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Rep. Kind Urges Senate Republicans to Pass Responsible Relief for Alternative Minimum Tax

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Location: Washington, DC


Rep. Kind Urges Senate Republicans to Pass Responsible Relief for Alternative Minimum Tax

Without Congressional Action, the AMT Would Wrongly Capture 50,000
Middle-Class Families in Western Wisconsin, Substantially Raising Their Taxes

U.S. Rep. Ron Kind (D-WI) last night joined a majority in the House in again voting to pass responsible tax relief and prevent 50,000 western Wisconsin families from being captured by the Alternative Minimum Tax (AMT). The bill passed today is in direct response to a Senate Republican filibuster last week of a previous House-passed bill to provide AMT relief without adding to the national debt.

"For years, Republicans have been providing tax ‘relief' that was deficit-financed - passing the debt on to future generations," Rep. Kind says. "They're at it again with the AMT - they'd rather add to our historic deficit than make the tough choices needed to protect 50,000 western Wisconsin families from a tax increase. This sort of obstructionist behavior has real effects on families across the country - and I urge them to come to a consensus and pass a responsible, budget-neutral bill as soon as possible."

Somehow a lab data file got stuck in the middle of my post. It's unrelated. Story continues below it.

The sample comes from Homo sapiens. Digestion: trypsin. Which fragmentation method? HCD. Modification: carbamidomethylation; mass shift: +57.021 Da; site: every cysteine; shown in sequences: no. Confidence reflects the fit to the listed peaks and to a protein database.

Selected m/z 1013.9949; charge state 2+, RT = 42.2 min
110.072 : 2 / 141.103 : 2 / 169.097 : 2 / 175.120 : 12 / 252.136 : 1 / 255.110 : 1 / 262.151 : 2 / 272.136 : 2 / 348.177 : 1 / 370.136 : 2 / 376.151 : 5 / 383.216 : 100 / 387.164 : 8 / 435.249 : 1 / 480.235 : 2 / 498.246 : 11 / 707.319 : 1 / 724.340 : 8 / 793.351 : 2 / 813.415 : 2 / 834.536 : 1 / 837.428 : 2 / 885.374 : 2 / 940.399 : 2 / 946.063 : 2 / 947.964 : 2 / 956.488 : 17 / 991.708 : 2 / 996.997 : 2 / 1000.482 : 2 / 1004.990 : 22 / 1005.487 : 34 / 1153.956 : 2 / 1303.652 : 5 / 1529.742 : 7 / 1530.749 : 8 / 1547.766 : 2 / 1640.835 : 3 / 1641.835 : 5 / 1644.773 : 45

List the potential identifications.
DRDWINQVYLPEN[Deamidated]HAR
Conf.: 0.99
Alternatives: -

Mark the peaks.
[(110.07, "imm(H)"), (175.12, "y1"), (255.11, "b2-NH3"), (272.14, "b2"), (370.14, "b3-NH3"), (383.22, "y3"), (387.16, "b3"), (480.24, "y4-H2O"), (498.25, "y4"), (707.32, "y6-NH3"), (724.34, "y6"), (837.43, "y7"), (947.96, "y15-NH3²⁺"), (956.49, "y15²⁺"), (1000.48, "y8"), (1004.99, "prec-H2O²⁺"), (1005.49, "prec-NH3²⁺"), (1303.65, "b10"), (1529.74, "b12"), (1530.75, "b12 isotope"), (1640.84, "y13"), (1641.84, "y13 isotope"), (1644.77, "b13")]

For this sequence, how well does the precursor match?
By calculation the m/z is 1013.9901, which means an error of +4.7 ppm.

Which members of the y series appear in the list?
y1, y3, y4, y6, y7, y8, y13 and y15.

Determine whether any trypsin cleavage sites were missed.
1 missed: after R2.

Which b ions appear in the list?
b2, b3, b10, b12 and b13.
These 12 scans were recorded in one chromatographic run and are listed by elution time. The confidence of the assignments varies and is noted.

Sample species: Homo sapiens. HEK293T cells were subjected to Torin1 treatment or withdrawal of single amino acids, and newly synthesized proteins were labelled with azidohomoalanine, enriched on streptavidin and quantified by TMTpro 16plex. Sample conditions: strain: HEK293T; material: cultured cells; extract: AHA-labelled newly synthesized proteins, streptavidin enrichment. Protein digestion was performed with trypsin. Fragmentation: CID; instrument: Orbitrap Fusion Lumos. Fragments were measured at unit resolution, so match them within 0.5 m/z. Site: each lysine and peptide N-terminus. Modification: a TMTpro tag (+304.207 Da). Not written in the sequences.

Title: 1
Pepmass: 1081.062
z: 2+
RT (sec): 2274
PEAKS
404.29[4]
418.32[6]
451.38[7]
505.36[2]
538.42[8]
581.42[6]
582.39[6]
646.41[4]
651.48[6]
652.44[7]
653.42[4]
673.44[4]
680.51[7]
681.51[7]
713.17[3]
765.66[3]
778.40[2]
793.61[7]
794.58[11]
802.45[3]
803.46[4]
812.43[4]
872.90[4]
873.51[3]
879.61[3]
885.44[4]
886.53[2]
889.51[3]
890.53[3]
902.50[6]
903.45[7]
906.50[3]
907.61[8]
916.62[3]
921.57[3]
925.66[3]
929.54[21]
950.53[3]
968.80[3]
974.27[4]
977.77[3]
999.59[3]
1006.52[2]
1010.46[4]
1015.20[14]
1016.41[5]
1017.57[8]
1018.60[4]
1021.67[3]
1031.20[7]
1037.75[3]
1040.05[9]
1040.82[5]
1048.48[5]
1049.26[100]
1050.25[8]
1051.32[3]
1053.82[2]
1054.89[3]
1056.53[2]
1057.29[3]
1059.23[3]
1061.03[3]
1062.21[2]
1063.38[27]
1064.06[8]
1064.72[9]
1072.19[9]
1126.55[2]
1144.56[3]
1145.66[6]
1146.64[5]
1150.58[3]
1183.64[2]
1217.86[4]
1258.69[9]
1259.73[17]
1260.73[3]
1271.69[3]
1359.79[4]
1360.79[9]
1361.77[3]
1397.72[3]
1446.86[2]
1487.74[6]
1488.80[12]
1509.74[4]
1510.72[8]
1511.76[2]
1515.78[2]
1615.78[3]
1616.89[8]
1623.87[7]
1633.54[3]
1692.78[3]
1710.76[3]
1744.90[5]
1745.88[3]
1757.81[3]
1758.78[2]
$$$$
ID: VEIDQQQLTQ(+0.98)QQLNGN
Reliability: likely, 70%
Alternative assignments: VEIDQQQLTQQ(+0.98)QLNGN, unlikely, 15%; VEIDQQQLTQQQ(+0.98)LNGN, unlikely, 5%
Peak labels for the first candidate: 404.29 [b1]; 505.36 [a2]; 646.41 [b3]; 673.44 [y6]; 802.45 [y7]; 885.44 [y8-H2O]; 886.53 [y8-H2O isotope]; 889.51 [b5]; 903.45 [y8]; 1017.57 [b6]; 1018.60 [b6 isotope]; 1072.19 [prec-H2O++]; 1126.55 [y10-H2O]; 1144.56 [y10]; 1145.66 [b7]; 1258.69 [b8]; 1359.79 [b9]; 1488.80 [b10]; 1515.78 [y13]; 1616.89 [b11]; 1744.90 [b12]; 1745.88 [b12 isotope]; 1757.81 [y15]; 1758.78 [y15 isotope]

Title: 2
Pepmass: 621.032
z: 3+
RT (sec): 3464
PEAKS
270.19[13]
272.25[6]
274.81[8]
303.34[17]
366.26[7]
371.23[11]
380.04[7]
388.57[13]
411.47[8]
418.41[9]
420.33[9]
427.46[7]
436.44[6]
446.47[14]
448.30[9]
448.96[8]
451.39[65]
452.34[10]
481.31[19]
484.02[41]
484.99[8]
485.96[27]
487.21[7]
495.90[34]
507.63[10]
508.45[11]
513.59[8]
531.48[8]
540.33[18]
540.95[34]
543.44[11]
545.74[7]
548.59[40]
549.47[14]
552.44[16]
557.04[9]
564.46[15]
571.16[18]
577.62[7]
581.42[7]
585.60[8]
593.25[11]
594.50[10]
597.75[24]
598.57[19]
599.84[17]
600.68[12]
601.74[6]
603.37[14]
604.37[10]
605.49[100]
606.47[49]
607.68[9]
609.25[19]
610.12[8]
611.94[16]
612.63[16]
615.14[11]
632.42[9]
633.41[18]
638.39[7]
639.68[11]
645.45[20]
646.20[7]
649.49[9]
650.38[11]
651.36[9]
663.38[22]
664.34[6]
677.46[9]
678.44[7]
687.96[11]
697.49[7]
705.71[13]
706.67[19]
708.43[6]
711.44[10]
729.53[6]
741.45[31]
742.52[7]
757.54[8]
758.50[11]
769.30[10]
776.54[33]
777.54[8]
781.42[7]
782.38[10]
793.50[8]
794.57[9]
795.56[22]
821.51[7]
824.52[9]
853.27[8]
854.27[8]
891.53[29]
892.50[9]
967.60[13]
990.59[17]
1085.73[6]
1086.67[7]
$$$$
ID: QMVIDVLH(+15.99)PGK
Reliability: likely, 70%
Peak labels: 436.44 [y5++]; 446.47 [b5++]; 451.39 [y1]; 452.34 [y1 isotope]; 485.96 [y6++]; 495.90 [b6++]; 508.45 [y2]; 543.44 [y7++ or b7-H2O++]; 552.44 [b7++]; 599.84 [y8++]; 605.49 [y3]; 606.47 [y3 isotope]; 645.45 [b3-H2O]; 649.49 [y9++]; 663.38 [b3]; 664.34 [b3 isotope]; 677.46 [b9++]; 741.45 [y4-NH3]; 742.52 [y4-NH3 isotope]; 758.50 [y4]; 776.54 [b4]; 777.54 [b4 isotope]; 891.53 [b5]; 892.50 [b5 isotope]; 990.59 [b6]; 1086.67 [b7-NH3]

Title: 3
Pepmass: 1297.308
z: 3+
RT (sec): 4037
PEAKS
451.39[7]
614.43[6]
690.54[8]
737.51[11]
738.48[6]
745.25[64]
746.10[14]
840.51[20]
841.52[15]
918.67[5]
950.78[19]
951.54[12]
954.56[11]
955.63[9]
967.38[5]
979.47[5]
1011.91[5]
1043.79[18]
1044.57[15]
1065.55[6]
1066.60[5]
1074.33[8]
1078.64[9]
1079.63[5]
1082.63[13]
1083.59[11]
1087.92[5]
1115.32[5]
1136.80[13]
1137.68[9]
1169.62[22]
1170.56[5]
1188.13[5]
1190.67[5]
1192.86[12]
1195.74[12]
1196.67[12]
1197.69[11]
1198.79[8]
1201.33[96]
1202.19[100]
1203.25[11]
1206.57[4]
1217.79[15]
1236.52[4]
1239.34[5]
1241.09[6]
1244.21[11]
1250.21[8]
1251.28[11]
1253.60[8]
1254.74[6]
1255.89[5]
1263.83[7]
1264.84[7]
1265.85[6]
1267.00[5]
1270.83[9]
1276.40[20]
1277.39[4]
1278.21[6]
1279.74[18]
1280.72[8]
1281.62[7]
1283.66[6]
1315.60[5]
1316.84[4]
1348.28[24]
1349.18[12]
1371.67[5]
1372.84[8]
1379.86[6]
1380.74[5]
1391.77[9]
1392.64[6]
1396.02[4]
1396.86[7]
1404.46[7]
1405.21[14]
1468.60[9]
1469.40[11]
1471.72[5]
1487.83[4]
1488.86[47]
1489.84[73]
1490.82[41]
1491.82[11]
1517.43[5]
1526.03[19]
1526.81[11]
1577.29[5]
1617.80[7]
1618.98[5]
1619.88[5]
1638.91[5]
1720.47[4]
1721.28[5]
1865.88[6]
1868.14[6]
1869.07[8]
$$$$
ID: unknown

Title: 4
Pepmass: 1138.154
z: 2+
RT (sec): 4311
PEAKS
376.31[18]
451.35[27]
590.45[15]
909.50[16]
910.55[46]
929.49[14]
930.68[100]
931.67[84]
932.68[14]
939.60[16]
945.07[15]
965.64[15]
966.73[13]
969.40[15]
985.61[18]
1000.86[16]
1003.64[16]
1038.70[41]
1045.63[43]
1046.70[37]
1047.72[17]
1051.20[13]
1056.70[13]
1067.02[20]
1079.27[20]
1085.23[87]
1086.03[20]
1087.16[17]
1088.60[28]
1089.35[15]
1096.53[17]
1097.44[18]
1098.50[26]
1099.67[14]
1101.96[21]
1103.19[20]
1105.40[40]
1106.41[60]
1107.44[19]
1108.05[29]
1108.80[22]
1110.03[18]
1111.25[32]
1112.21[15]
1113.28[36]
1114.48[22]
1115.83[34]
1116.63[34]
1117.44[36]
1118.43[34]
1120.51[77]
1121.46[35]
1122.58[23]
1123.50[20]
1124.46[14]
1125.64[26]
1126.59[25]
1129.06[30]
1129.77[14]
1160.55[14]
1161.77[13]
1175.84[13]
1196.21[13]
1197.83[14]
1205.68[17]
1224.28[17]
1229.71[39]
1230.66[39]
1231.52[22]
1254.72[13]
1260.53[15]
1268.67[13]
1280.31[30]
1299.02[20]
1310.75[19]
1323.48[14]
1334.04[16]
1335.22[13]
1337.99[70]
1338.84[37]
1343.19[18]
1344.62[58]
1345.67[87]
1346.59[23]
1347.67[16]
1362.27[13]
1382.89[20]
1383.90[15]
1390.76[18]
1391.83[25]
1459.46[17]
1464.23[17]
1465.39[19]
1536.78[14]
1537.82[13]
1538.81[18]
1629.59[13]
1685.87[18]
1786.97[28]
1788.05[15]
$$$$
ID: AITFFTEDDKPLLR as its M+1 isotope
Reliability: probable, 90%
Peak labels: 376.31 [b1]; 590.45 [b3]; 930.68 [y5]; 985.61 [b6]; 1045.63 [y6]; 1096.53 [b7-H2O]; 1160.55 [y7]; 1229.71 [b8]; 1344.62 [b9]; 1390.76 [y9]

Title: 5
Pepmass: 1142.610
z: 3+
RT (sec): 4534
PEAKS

The Alternative Minimum Tax was developed in the 1970s as a way to ensure that America's wealthiest could not take advantage of the tax code in a way that would allow them to avoid paying taxes altogether. However, the AMT has never been indexed for inflation, and without this legislation, it would reach into the pocketbooks of millions of middle-class families it was never intended to hit.

H.R. 4351 prevents the AMT from affecting 50,000 additional western Wisconsin families (23 million nationally) this year, many of whom have no idea they could face a tax increase. Wisconsin is one of the states that would be most greatly affected by the AMT, ranking 6th out of 50 in the number of new taxpayers (437,000) that would be captured without a fix.

Most importantly, the bill is fiscally responsible. It follows pay-as-you-go rules; the AMT patch is fully paid for by closing tax loopholes and eliminating narrowly-targeted tax breaks for corporations.

"The AMT fix must be paid-for," Rep. Kind added. "The difference is that Democrats want to pay for it now, and Republicans want to pass the cost on to our children and grandchildren."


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